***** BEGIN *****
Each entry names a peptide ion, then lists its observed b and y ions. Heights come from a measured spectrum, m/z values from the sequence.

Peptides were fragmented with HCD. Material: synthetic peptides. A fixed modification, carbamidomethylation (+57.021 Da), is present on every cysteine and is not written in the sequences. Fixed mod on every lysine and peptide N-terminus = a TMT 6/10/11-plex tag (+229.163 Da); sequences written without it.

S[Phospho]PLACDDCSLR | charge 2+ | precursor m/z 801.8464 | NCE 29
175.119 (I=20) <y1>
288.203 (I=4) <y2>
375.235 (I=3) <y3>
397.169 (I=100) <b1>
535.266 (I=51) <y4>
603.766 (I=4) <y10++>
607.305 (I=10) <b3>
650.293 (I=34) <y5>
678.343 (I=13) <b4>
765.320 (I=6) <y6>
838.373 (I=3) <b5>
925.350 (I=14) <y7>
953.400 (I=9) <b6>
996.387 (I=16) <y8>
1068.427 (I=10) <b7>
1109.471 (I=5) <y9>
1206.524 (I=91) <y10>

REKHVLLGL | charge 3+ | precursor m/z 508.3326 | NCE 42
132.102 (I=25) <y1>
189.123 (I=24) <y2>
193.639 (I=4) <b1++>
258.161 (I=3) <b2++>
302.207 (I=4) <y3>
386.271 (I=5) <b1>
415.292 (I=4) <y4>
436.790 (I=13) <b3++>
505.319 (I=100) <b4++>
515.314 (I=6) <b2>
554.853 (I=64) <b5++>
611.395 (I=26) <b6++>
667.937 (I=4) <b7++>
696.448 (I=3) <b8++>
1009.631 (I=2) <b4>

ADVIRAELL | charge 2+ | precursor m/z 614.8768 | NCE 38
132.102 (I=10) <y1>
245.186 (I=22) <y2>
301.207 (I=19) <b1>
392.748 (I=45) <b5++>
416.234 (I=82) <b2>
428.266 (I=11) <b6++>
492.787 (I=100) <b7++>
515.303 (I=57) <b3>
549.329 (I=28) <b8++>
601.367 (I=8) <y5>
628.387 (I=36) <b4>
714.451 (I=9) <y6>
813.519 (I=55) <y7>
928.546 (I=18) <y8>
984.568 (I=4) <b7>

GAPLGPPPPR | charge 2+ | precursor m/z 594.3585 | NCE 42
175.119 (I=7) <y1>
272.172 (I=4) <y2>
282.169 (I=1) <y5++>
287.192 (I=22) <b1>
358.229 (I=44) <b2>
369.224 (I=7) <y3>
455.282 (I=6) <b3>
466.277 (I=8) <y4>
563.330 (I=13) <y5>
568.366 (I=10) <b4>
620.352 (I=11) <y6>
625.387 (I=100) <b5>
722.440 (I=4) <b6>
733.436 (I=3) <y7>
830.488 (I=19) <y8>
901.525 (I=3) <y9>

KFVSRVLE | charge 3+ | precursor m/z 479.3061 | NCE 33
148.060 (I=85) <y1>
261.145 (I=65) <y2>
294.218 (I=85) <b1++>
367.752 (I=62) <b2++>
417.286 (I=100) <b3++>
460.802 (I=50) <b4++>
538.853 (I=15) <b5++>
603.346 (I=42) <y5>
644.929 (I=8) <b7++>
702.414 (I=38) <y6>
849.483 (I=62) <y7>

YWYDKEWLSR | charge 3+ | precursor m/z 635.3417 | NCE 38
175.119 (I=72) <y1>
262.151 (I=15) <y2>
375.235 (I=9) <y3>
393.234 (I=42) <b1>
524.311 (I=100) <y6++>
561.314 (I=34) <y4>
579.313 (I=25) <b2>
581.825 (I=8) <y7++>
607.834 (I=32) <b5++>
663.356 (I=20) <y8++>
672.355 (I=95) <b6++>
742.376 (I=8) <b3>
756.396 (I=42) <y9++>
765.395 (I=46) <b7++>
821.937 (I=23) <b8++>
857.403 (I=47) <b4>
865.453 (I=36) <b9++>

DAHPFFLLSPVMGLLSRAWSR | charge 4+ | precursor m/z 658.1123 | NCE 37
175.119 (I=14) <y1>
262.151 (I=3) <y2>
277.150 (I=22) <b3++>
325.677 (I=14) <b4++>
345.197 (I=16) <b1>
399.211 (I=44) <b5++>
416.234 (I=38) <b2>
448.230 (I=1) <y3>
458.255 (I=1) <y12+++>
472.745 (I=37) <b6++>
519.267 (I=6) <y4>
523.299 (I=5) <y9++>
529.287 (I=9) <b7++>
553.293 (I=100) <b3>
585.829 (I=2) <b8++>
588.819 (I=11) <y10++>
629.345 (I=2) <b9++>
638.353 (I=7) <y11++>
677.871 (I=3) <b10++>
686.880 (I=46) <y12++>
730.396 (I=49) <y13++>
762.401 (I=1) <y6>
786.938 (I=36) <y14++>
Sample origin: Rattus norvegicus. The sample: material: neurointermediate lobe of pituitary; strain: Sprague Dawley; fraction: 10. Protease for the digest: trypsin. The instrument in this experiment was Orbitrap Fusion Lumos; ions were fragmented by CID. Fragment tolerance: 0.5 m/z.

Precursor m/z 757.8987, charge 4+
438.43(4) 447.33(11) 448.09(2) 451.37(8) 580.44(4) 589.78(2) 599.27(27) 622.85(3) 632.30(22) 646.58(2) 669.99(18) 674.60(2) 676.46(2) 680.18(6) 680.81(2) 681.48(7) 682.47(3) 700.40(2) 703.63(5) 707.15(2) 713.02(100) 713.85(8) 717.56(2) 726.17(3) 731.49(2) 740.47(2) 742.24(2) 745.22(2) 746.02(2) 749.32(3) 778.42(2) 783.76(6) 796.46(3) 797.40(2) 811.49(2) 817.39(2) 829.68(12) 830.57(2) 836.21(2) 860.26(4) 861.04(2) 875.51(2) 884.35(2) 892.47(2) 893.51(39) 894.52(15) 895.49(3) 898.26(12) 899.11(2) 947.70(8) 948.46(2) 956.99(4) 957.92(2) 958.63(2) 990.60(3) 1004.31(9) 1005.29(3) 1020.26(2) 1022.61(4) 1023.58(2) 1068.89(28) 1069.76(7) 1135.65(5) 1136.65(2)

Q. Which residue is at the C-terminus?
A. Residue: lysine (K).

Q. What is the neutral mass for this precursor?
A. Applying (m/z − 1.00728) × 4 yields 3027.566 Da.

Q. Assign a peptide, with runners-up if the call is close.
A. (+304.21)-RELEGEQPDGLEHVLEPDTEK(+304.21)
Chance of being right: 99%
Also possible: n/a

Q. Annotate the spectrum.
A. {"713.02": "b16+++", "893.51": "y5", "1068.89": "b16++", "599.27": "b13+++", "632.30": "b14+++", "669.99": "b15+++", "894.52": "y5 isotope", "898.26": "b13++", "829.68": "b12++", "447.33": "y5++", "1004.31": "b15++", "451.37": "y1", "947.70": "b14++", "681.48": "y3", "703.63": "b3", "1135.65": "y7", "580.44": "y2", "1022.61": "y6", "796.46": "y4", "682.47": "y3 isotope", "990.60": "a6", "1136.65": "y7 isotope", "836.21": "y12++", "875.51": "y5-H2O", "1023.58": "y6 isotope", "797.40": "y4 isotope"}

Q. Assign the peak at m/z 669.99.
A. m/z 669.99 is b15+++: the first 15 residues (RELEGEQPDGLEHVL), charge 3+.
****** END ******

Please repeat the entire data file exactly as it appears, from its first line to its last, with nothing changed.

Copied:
Each entry names a peptide ion, then lists its observed b and y ions. Heights come from a measured spectrum, m/z values from the sequence.

Peptides were fragmented with HCD. Material: synthetic peptides. A fixed modification, carbamidomethylation (+57.021 Da), is present on every cysteine and is not written in the sequences. Fixed mod on every lysine and peptide N-terminus = a TMT 6/10/11-plex tag (+229.163 Da); sequences written without it.

S[Phospho]PLACDDCSLR | charge 2+ | precursor m/z 801.8464 | NCE 29
175.119 (I=20) <y1>
288.203 (I=4) <y2>
375.235 (I=3) <y3>
397.169 (I=100) <b1>
535.266 (I=51) <y4>
603.766 (I=4) <y10++>
607.305 (I=10) <b3>
650.293 (I=34) <y5>
678.343 (I=13) <b4>
765.320 (I=6) <y6>
838.373 (I=3) <b5>
925.350 (I=14) <y7>
953.400 (I=9) <b6>
996.387 (I=16) <y8>
1068.427 (I=10) <b7>
1109.471 (I=5) <y9>
1206.524 (I=91) <y10>

REKHVLLGL | charge 3+ | precursor m/z 508.3326 | NCE 42
132.102 (I=25) <y1>
189.123 (I=24) <y2>
193.639 (I=4) <b1++>
258.161 (I=3) <b2++>
302.207 (I=4) <y3>
386.271 (I=5) <b1>
415.292 (I=4) <y4>
436.790 (I=13) <b3++>
505.319 (I=100) <b4++>
515.314 (I=6) <b2>
554.853 (I=64) <b5++>
611.395 (I=26) <b6++>
667.937 (I=4) <b7++>
696.448 (I=3) <b8++>
1009.631 (I=2) <b4>

ADVIRAELL | charge 2+ | precursor m/z 614.8768 | NCE 38
132.102 (I=10) <y1>
245.186 (I=22) <y2>
301.207 (I=19) <b1>
392.748 (I=45) <b5++>
416.234 (I=82) <b2>
428.266 (I=11) <b6++>
492.787 (I=100) <b7++>
515.303 (I=57) <b3>
549.329 (I=28) <b8++>
601.367 (I=8) <y5>
628.387 (I=36) <b4>
714.451 (I=9) <y6>
813.519 (I=55) <y7>
928.546 (I=18) <y8>
984.568 (I=4) <b7>

GAPLGPPPPR | charge 2+ | precursor m/z 594.3585 | NCE 42
175.119 (I=7) <y1>
272.172 (I=4) <y2>
282.169 (I=1) <y5++>
287.192 (I=22) <b1>
358.229 (I=44) <b2>
369.224 (I=7) <y3>
455.282 (I=6) <b3>
466.277 (I=8) <y4>
563.330 (I=13) <y5>
568.366 (I=10) <b4>
620.352 (I=11) <y6>
625.387 (I=100) <b5>
722.440 (I=4) <b6>
733.436 (I=3) <y7>
830.488 (I=19) <y8>
901.525 (I=3) <y9>

KFVSRVLE | charge 3+ | precursor m/z 479.3061 | NCE 33
148.060 (I=85) <y1>
261.145 (I=65) <y2>
294.218 (I=85) <b1++>
367.752 (I=62) <b2++>
417.286 (I=100) <b3++>
460.802 (I=50) <b4++>
538.853 (I=15) <b5++>
603.346 (I=42) <y5>
644.929 (I=8) <b7++>
702.414 (I=38) <y6>
849.483 (I=62) <y7>

YWYDKEWLSR | charge 3+ | precursor m/z 635.3417 | NCE 38
175.119 (I=72) <y1>
262.151 (I=15) <y2>
375.235 (I=9) <y3>
393.234 (I=42) <b1>
524.311 (I=100) <y6++>
561.314 (I=34) <y4>
579.313 (I=25) <b2>
581.825 (I=8) <y7++>
607.834 (I=32) <b5++>
663.356 (I=20) <y8++>
672.355 (I=95) <b6++>
742.376 (I=8) <b3>
756.396 (I=42) <y9++>
765.395 (I=46) <b7++>
821.937 (I=23) <b8++>
857.403 (I=47) <b4>
865.453 (I=36) <b9++>

DAHPFFLLSPVMGLLSRAWSR | charge 4+ | precursor m/z 658.1123 | NCE 37
175.119 (I=14) <y1>
262.151 (I=3) <y2>
277.150 (I=22) <b3++>
325.677 (I=14) <b4++>
345.197 (I=16) <b1>
399.211 (I=44) <b5++>
416.234 (I=38) <b2>
448.230 (I=1) <y3>
458.255 (I=1) <y12+++>
472.745 (I=37) <b6++>
519.267 (I=6) <y4>
523.299 (I=5) <y9++>
529.287 (I=9) <b7++>
553.293 (I=100) <b3>
585.829 (I=2) <b8++>
588.819 (I=11) <y10++>
629.345 (I=2) <b9++>
638.353 (I=7) <y11++>
677.871 (I=3) <b10++>
686.880 (I=46) <y12++>
730.396 (I=49) <y13++>
762.401 (I=1) <y6>
786.938 (I=36) <y14++>
Sample origin: Rattus norvegicus. The sample: material: neurointermediate lobe of pituitary; strain: Sprague Dawley; fraction: 10. Protease for the digest: trypsin. The instrument in this experiment was Orbitrap Fusion Lumos; ions were fragmented by CID. Fragment tolerance: 0.5 m/z.

Precursor m/z 757.8987, charge 4+
438.43(4) 447.33(11) 448.09(2) 451.37(8) 580.44(4) 589.78(2) 599.27(27) 622.85(3) 632.30(22) 646.58(2) 669.99(18) 674.60(2) 676.46(2) 680.18(6) 680.81(2) 681.48(7) 682.47(3) 700.40(2) 703.63(5) 707.15(2) 713.02(100) 713.85(8) 717.56(2) 726.17(3) 731.49(2) 740.47(2) 742.24(2) 745.22(2) 746.02(2) 749.32(3) 778.42(2) 783.76(6) 796.46(3) 797.40(2) 811.49(2) 817.39(2) 829.68(12) 830.57(2) 836.21(2) 860.26(4) 861.04(2) 875.51(2) 884.35(2) 892.47(2) 893.51(39) 894.52(15) 895.49(3) 898.26(12) 899.11(2) 947.70(8) 948.46(2) 956.99(4) 957.92(2) 958.63(2) 990.60(3) 1004.31(9) 1005.29(3) 1020.26(2) 1022.61(4) 1023.58(2) 1068.89(28) 1069.76(7) 1135.65(5) 1136.65(2)

Q. Which residue is at the C-terminus?
A. Residue: lysine (K).

Q. What is the neutral mass for this precursor?
A. Applying (m/z − 1.00728) × 4 yields 3027.566 Da.

Q. Assign a peptide, with runners-up if the call is close.
A. (+304.21)-RELEGEQPDGLEHVLEPDTEK(+304.21)
Chance of being right: 99%
Also possible: n/a

Q. Annotate the spectrum.
A. {"713.02": "b16+++", "893.51": "y5", "1068.89": "b16++", "599.27": "b13+++", "632.30": "b14+++", "669.99": "b15+++", "894.52": "y5 isotope", "898.26": "b13++", "829.68": "b12++", "447.33": "y5++", "1004.31": "b15++", "451.37": "y1", "947.70": "b14++", "681.48": "y3", "703.63": "b3", "1135.65": "y7", "580.44": "y2", "1022.61": "y6", "796.46": "y4", "682.47": "y3 isotope", "990.60": "a6", "1136.65": "y7 isotope", "836.21": "y12++", "875.51": "y5-H2O", "1023.58": "y6 isotope", "797.40": "y4 isotope"}

Q. Assign the peak at m/z 669.99.
A. m/z 669.99 is b15+++: the first 15 residues (RELEGEQPDGLEHVL), charge 3+.